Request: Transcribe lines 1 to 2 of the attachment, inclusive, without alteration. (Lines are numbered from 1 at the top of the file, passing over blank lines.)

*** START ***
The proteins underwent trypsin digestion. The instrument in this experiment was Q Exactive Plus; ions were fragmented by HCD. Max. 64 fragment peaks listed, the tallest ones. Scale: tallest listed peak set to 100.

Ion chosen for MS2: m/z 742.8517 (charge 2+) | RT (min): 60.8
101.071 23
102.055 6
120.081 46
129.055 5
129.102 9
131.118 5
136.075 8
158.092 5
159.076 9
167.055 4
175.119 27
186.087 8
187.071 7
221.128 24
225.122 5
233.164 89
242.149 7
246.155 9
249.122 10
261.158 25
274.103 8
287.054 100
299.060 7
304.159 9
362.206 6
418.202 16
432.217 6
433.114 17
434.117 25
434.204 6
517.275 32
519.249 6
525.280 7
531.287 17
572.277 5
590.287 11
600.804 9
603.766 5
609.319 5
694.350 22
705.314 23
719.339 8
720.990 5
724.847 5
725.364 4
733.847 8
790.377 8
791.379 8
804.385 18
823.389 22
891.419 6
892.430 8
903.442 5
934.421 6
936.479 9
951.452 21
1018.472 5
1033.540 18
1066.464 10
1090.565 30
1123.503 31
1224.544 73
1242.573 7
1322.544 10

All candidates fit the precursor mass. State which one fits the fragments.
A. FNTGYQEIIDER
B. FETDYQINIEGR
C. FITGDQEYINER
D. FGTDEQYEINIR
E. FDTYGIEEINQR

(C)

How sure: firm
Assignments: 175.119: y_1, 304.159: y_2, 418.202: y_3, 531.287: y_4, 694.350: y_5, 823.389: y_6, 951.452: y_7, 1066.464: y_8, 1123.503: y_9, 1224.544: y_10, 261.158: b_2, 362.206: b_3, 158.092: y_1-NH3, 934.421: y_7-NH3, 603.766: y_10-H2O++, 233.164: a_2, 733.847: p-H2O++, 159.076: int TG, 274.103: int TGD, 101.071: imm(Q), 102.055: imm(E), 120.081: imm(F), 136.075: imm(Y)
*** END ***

The proteins underwent trypsin digestion. The instrument in this experiment was Q Exactive Plus; ions were fragmented by HCD. Max. 64 fragment peaks listed, the tallest ones. Scale: tallest listed peak set to 100.

Ion chosen for MS2: m/z 742.8517 (charge 2+) | RT (min): 60.8